Friday, November 29, 2013

Test the Spirits

Today is the final day in our 47th week, reading the Bible through in a year.  Our scriptures today are:  Zechariah 6-8; 1 John 4.

Today marks the beginning of the season when most people begin to decorate for Christmas, purchase their gifts, and do their holdiay baking, and prepare for yuletide festivities.  One of the most popular movies/plays/stories of this season is Charles Dickens' A Christmas Carol.  In this amazing tale, Ebenezer Scrooge is visited by four spirits--the ghost of his late partner Jacob Marley and the ghosts of Christmas past, present, and future.  Scrooge is full of questions for these ghosts.  Some of them answer his questions, while others remain silent.  Scrooge asks all of them for proofs and evidences, but in the end, it is Scrooge who is put to the test.

John 4:1-3 (ESV) talks about testing the spirits...but I don't think John was talking about Christmas ghosts.

Beloved, do not believe every spirit, but test the spirits to see whether they are from God, for many false prophets have gone out into the world. By this you know the Spirit of God: every spirit that confesses that Jesus Christ has come in the flesh is from God,  and every spirit that does not confess Jesus is not from God. This is the spirit of the antichrist, which you heard was coming and now is in the world already.

When I was a kid, I used to think that this meant if a spirit appears to you, you should say, "Wait a minute, spirit--let me test you to see if you're legit.  Do you acknowledge that Jesus Christ has come in the flesh?"  And if that spirit said, "Why, no!" then I'd recognize the spirit to be a demon.  But if the spirit said, "Of course I do, you silly boy!" then of course that spirit would be an angel.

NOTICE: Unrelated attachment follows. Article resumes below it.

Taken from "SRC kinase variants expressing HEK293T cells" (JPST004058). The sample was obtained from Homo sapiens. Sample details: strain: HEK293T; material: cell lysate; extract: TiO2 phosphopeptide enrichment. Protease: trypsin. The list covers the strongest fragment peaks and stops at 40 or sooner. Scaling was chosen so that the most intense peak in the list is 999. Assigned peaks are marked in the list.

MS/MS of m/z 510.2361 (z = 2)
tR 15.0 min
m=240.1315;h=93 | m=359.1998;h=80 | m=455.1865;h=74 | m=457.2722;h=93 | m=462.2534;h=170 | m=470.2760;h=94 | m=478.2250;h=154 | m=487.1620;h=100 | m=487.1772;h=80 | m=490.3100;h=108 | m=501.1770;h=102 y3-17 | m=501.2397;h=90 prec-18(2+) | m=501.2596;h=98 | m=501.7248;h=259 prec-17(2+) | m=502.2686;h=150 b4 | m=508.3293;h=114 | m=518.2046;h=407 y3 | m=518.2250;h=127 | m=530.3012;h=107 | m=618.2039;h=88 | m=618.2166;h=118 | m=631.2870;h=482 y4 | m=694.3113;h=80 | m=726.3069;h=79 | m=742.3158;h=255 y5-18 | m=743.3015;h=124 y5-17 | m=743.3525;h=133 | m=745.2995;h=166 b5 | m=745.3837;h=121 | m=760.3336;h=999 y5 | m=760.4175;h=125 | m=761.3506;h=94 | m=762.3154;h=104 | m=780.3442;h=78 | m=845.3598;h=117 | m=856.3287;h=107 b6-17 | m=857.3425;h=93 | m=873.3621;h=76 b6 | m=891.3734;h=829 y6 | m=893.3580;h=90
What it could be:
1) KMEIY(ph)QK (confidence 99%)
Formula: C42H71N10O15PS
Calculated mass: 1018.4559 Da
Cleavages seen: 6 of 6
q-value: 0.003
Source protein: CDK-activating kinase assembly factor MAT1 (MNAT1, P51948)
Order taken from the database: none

Today, I don't think that this is what John really intended.  After all, demons are liars anyway--and if such a situation really happened (unlikely), then they'd lie, wouldn't they?

So if this isn't what John intends, what does he mean?  1 Corinthians 12:10 lists "discerning of spirits" among other spiritual gifts of believers.  This can mean intuitively sensing the presence of an angel or demon.  Or, it can mean the ability to recognize people's false motivations and doctrines.

In this case, John says that any spirit that does not confess Jesus, or acknowledge that He has come in the flesh, is antichrist.  (Note--this is not The Antichrist, but simply means someone who purports to be a believer but who is really anti-Christ.  See also 1 John 2:18.)  Basically, John is saying that there will be many people who claim Christianity, yet whose teachings are far from the truth.  

For one, John says that the doctrine of incarnation is essential to real Christianity.  After all, if Christ had no flesh and blood, then how could He have shed His blood for us?  If there were no body, there would be no resurrection for Jesus or for us.  

John also says that a person must confess Jesus in order to be saved.  There are a lot of deceiving teachers out there today saying that a person doesn't have to confess Jesus in order to be saved--but that God just saves everybody, whether they believe in Jesus or not.  This is far from the truth.  1 John 2:22 (ESV) says:

Who is the liar but he who denies that Jesus is the Christ?  This is the antichrist, he who denies the Father and the Son.

Let there be no mistake, John says.  Those who reject Jesus are antichrist. Acts 4:12 says that salvation is found in no one else, for there is no other name given under heaven by which we must be saved.  God doesn't save anyone just because they're good people, or because He wants to have mercy on everyone despite their rejection of His son.  Salvation is for those who confess Jesus as Lord.  Anyone who teaches otherwise is antichrist.

Whoever confesses that Jesus is the Son of God, God abides in him, and he in God (1 John 4:16 ESV).

Anyone who would be saved must confess Christ as the Son of God.  Don't be deceived.  No one is saved because they are an "anonymous Christian" (a "good person" who is outside of the Christian fold).  Those who acknowledge that Jesus is the Messiah incarnate, and that He is the Son of God who died for the sins of the world are saved, whether they're "good people" or not.  In fact, nobody is saved because they're "good," but because they call Jesus their Savior.

This is what John means by testing the spirits.  Make sure that the teaching you receive from pastors and teachers and authors is sound.  Don't accept it just because it came from some Christian publishing house or from the pulpit of a church that you trust.  Listen carefully in order to discern the truth.  And if the message contains error, reject it.  This is the discerning of spirits--knowing truth from falsehood.  I pray that you'll be discerning of the messages that you hear, and of the messages that you believe.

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